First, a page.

Psalm 147, 7 Feb 2021

The last five songs in the Psalter, with 147 nestled in the midst, are all songs of praise and thanksgiving, calling upon us to sing and, in some cases, break out instruments to blow, strum or thump.

Saturated with the awareness that divine creativity is an ever-present, ubiquitous active and sustaining force in the universe, the poem sets the first priority as people: gathering exiles, healing the broken-hearted, binding wounds.

Then the psalmist takes a giant leap to sketch an unexpected picture of the grandeur of the universe, yet with a concurrent intimate divine knowledge of each element:

God determines the number of the stars;
    and gives to all of them their names.

Throughout, the needs of people and things are interwoven. So dust off your lyre:

Sing to the God with thanksgiving;
    make melody to our God on the lyre.
God covers the heavens with clouds,
    prepares rain for the earth,
    makes grass grow on the hills.
God gives to the animals their food,
    and to the young ravens when they cry.
An ancient lyre from Egypt, probably 15C BCE. Neues Museum, Berlin


To review some of the many musical offerings on this lovely psalm, please see the home page ‘Psalm 147: Heal the wounded’ here>. The theme of joy and grandeur no doubt inspired many composers. A search for Lauda Jerusalem, for example, will immediately turn up lively settings by Monteverdi and Vivaldi.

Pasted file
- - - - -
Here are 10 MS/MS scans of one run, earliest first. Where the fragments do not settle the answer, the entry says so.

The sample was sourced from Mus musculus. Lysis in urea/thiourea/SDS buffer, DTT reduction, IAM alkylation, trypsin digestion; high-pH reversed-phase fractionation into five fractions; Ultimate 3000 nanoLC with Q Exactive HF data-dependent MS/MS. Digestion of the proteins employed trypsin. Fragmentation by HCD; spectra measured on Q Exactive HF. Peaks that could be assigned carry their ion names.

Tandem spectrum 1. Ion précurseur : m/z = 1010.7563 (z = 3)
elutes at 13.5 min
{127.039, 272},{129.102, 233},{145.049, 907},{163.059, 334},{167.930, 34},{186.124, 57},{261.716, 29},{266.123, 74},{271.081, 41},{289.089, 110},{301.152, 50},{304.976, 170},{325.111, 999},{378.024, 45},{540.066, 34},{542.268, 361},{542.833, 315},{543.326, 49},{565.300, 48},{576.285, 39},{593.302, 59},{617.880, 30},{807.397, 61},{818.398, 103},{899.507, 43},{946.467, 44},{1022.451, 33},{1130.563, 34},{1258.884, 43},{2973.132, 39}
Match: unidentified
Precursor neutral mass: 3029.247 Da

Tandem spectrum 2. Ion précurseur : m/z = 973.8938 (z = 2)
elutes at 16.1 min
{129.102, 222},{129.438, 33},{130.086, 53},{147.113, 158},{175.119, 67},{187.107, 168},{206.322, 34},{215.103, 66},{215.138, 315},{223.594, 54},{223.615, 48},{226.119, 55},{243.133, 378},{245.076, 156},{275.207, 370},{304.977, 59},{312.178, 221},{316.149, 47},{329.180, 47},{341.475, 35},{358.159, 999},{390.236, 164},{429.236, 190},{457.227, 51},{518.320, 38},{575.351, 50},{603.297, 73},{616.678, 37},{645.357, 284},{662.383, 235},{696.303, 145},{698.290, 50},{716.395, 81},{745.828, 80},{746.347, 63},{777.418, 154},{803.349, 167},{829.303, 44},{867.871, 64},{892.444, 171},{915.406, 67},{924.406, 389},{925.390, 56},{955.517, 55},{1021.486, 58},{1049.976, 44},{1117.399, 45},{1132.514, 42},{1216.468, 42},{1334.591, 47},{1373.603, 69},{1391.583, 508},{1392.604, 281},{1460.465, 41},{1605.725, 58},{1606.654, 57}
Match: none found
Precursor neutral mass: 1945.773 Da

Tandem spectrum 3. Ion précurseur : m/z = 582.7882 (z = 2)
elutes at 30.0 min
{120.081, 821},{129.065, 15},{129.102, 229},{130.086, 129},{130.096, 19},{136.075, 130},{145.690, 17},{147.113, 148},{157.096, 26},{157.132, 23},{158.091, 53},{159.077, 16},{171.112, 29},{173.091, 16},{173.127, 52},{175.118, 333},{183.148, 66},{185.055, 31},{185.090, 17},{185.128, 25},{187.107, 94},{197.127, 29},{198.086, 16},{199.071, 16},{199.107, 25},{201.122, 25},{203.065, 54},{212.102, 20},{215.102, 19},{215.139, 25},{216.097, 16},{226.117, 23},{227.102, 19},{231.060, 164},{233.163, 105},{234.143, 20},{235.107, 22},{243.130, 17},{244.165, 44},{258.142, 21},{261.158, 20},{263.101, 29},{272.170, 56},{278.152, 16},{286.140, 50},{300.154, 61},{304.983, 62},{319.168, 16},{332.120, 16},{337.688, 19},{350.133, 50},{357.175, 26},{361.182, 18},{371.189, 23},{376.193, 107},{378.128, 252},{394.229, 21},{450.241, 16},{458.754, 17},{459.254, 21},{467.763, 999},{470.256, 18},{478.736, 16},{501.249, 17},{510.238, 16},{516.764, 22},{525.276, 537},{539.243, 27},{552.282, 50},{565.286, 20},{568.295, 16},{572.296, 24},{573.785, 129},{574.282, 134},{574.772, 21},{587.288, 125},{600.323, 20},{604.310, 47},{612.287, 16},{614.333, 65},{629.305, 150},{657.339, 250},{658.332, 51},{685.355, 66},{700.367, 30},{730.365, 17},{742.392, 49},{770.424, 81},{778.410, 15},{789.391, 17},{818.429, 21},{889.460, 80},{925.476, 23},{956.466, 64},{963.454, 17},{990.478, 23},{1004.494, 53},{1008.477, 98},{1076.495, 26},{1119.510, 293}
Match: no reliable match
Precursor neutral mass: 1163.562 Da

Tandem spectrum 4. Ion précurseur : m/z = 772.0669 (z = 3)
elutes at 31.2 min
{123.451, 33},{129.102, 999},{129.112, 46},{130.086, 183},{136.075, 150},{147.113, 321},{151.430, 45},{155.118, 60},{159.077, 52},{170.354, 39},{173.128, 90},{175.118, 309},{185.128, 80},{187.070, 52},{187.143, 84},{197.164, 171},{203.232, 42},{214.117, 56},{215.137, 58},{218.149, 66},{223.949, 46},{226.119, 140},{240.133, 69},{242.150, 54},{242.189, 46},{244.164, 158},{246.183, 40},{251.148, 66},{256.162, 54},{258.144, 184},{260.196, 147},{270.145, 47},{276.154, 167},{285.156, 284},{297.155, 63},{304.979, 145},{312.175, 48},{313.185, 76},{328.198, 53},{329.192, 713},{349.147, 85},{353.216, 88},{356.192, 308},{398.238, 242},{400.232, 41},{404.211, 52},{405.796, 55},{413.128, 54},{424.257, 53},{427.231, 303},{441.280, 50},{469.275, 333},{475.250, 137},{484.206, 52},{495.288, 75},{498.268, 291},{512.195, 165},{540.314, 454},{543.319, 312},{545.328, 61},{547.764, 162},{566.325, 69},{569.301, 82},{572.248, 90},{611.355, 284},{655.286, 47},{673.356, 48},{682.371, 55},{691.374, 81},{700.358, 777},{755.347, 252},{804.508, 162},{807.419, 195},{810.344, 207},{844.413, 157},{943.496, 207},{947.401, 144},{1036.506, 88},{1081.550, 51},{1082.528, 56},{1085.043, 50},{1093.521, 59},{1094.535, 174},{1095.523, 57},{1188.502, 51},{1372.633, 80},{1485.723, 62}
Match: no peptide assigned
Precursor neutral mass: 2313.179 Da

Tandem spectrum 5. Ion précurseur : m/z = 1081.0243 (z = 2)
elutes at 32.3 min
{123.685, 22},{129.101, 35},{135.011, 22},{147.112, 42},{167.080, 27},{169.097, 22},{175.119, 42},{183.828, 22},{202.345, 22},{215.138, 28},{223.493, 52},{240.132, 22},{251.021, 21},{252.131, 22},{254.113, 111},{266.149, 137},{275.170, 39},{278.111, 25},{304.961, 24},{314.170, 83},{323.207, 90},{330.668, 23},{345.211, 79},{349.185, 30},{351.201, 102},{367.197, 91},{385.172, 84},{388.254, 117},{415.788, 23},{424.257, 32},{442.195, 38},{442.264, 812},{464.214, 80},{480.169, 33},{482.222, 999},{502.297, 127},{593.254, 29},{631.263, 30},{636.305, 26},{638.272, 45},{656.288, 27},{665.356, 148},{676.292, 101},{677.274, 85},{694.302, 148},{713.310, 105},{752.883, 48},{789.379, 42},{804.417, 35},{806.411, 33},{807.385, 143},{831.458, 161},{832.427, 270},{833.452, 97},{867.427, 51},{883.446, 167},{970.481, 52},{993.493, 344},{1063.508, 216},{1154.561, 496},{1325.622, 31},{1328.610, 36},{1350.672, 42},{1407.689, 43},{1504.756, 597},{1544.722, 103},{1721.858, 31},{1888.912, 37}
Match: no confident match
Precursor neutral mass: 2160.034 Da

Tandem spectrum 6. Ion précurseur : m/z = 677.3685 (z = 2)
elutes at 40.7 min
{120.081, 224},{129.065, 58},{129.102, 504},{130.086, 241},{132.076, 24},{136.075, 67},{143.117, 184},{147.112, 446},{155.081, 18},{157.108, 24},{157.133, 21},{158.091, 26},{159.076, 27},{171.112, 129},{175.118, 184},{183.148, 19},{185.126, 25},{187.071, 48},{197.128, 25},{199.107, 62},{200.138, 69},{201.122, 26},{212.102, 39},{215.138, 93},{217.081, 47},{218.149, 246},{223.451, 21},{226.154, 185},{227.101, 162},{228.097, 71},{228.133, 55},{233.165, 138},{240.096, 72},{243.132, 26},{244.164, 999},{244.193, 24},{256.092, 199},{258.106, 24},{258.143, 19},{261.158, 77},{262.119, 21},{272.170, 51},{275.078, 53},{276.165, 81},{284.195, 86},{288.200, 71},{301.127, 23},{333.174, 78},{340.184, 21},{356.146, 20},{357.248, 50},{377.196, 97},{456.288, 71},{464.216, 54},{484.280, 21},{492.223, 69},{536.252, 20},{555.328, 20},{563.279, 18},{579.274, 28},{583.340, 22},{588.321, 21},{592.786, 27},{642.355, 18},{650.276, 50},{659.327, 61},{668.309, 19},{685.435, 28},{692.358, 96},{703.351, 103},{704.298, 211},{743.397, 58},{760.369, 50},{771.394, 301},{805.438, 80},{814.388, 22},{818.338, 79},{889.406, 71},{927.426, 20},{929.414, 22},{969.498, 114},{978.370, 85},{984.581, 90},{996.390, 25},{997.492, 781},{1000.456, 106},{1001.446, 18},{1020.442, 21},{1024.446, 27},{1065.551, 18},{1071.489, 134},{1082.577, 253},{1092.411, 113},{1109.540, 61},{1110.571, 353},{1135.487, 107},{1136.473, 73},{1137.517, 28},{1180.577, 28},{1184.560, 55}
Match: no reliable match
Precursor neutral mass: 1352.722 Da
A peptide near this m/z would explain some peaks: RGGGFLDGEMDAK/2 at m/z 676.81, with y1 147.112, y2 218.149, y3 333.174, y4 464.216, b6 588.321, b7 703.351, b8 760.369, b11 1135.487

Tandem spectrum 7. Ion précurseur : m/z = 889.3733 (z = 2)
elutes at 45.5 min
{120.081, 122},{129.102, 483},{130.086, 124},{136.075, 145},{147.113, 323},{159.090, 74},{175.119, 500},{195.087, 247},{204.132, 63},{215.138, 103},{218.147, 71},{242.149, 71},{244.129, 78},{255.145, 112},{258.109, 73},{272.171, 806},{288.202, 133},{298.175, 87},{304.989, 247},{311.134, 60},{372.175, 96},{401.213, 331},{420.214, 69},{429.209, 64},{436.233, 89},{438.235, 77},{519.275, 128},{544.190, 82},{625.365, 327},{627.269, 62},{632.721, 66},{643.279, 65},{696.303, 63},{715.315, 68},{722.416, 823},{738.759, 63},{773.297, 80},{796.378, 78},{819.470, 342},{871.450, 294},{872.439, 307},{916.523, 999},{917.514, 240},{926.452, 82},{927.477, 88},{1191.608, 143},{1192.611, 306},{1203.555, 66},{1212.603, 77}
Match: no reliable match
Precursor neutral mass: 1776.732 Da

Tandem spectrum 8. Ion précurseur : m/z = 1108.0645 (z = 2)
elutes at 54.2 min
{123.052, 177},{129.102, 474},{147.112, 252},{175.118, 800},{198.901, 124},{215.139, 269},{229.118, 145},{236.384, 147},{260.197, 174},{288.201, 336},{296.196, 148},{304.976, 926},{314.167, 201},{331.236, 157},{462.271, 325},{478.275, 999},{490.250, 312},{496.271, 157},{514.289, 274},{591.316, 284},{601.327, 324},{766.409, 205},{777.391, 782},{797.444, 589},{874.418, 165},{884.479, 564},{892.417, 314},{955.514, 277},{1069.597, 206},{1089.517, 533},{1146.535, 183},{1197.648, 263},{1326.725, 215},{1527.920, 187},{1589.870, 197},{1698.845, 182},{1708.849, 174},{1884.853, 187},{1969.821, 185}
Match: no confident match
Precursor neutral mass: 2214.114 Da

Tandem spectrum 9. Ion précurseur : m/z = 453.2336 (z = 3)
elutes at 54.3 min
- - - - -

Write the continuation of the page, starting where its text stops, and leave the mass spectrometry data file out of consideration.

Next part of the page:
Less likely to pop up, but worth the search, is this Vespers psalm setting by the Spanish composer Tomas Luis de Victoria. It is presented here, appropriately, by a Spanish vocal quartet from Seville, La Columbina :

Why is this a mix of solo lines and short quartets? The cantor(s) in this tradition will sing the introit and even numbered verses, the choir or small group responding with the odd verses. So this setting by Victoria, whose crowning work was the wonderful Officium defunctorum of 1605, is for odd verses only.

Below is a snippet of the opening systems (full score here>; note that, in a typical trick in Renaissance music, verse 3 is sung by a trio without bass.) And listen for the clear cantus (soprano) note in the word tuum in bar 3.

At South Woden, Psalm 147 may not make it into the programme. We gather to recall the many years of music and fellowship in a last hurrah before amalgamation to form the Woden Valley Uniting Church. We shall reprise a men’s quartet version of Psalm 23, El señor es mi pastor (PFAS 23I).

Psalms 23, always popular, will also appear with a revisit to Paul Kelly’s Meet me in the middle of the air. Since we are in reminiscence mode, here’s the backstory. In 2014, the always innovative Rev. Rachel wrote to me:

… on 2nd November we will celebrate all saints and Thea’s baptism. I’d like to have lovely music for the service (as always!) … I’m playing around a little. On the 9th, there is this lovely reading in 1 Thessalonians 4* which they won’t be using.  I think we’ll pinch it for the 2nd. I thought we read it for all saints, and sing ‘Meet me in the middle of the air’.

Thea, where did those years go? Our heartfelt thanks for such contributions from Rachel and many others over the years to enrich our musical experience and stretch our horizons.

Elsewhere for Psalm 147, Together in Song 92, Sing to God with joy and gladness by John Bell might answer.


First image: ‘Starry Night’ by V van Gogh. Wikimedia commons

* 1 Thess. 4:17: ‘We … will be caught up in the clouds together with them to meet the Lord in the air.’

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